Again, the dedicated owner will get around this by remembering how critical it is to get a young pup out and about in the world and will make the time (and enlist the helpers) to make adventures into the wider world a regular part of the routine for both puppies – preferably, one at a time, for most of those walks.
* It’s more than twice as hard to train two puppies than it is to train one. I love to teach young pups to sit, stay, spin, touch, and shake. In fact, I really can’t help myself – whenever I have just one pup here. But if I have more than one pup? The best I can do is “sit.” I’m a dog trainer, for goodness sake, and I can’t teach two dogs a new thing at the same time.
Teaching well requires giving split-second feedback to the dog. When you have two dogs doing different things, the feedback loop becomes meaningless. “YES!” you say as Pretty Girl sits nicely. But Little Ben heard that too, while he was jumping up on you. Hmm. What exactly did he just learn?
To train two pups, you need to separate them. And perhaps the trainee needs to be out of earshot so that the distressed barking of the left-out pup does not distract our student of the moment. Do you have a set-up where you can easily take one pup away and work with her a few times a day – and then turn around and do that with the other pup? Can you sustain that for a year? Maybe you can!
But most can’t, and, sadly, what often happens is that an owner calls a trainer in tears, reporting two completely unruly 9-month-old dogs who “can’t” be walked. The pups are bonded strongly to each other, but not with the owner. It’s a heartbreak that often results in one, if not both, being rehomed.
THE IDEAL SCENARIO
Trainers and shelter staff will almost always advise against a littermate adoption; instead, they frequently give the very sound advice to simply wait a year, so that your well-trained adult dog can set a fantastic example for a new pup.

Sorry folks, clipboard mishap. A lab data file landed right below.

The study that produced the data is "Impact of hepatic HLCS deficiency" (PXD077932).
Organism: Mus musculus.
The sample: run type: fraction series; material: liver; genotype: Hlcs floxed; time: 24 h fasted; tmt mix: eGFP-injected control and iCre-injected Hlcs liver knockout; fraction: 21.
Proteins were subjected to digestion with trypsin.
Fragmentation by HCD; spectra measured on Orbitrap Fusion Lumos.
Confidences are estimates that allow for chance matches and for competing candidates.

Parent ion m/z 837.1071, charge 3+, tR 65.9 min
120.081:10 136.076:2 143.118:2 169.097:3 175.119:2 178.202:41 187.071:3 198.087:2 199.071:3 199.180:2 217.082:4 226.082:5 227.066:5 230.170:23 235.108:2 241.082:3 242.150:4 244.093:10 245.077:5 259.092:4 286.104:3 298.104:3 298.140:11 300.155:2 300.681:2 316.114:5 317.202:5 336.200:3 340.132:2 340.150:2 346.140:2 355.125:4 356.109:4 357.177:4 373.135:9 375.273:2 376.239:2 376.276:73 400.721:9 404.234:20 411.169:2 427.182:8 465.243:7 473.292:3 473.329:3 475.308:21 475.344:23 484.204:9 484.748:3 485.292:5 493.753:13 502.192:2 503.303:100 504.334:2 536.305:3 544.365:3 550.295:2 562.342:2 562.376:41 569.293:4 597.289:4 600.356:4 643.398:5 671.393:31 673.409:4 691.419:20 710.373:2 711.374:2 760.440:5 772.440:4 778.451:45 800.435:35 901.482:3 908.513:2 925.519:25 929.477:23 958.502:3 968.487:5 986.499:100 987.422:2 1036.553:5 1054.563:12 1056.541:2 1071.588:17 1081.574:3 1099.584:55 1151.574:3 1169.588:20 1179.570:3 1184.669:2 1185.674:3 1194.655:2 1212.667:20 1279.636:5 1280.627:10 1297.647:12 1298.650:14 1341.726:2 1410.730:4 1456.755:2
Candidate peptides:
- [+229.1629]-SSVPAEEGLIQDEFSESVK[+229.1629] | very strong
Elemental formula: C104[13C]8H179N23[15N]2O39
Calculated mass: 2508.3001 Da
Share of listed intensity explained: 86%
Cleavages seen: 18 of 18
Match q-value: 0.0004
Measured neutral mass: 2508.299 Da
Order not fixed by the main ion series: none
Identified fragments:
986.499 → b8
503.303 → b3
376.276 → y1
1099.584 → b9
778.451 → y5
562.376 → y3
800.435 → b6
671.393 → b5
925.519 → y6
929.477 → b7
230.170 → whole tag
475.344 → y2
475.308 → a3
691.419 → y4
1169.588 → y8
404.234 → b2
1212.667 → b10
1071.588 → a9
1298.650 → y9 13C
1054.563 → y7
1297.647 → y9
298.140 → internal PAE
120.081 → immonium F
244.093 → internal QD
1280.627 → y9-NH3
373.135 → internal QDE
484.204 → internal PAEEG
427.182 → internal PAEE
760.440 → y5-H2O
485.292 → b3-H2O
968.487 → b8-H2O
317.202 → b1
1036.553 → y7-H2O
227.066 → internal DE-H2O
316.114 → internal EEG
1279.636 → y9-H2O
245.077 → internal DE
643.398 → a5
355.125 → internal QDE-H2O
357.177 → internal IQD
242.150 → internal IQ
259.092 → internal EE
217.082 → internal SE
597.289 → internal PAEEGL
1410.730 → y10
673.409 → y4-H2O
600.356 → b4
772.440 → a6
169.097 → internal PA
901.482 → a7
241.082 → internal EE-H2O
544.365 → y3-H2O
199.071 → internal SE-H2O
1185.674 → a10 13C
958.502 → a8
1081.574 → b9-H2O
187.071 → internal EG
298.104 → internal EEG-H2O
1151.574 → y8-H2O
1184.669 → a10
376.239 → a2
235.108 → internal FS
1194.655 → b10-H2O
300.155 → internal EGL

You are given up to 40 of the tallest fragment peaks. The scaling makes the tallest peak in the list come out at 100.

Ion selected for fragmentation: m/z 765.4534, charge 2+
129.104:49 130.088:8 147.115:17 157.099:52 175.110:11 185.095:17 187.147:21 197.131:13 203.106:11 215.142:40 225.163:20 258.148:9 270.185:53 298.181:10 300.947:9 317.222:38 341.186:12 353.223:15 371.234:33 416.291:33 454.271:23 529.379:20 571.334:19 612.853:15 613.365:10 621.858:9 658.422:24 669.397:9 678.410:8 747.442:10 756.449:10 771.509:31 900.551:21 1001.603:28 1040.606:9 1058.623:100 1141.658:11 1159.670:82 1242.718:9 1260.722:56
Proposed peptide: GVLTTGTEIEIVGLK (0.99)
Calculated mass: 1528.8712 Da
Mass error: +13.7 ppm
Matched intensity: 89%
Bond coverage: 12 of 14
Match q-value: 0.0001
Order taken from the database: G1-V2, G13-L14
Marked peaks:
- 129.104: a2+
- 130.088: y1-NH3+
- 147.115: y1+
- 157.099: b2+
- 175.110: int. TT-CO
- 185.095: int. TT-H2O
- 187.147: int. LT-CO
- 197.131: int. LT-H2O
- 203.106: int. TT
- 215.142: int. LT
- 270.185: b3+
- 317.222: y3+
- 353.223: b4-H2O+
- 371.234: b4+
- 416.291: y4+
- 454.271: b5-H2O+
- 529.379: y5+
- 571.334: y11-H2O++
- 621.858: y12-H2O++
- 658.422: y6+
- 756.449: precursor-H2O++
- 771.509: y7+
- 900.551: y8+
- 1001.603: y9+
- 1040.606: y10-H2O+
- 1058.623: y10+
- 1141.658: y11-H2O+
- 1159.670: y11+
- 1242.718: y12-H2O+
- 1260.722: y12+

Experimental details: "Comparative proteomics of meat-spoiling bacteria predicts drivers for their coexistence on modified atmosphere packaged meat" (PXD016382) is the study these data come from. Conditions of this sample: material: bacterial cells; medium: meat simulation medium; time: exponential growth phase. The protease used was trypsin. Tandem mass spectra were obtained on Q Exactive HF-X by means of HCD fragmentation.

That said, taking in two siblings might be the right decision for you. The key is to be fully informed about the tricky issues and committed to a plan. When that happens, it can work out beautifully.
As I was preparing to write this article, I reached out to a handful of people who adopted littermates from my rescue group. Every one of them wrote back using exclamation points about how much they love their doggies and how the double adoption was the perfect approach for them. My follow-up questions revealed that these folks truly walked the walk. They’ve poured a lot of time and resources into these pups, carefully shaping their experience so that each dog is well trained and confident on their own – and also darling together. Clearly, it can be done.
Even so, any time I hear an adopter say, “Hey honey, how about two?” I’ll still suggest my very favorite option: “Do you have a neighbor who needs a puppy?” That’s the best of all worlds: each of the pups will have a buddy close enough so they can get happily tired from everyday playdates, the owners can get little breaks while their pup is visiting next door, and each puppy will get plenty of individual attention back at home.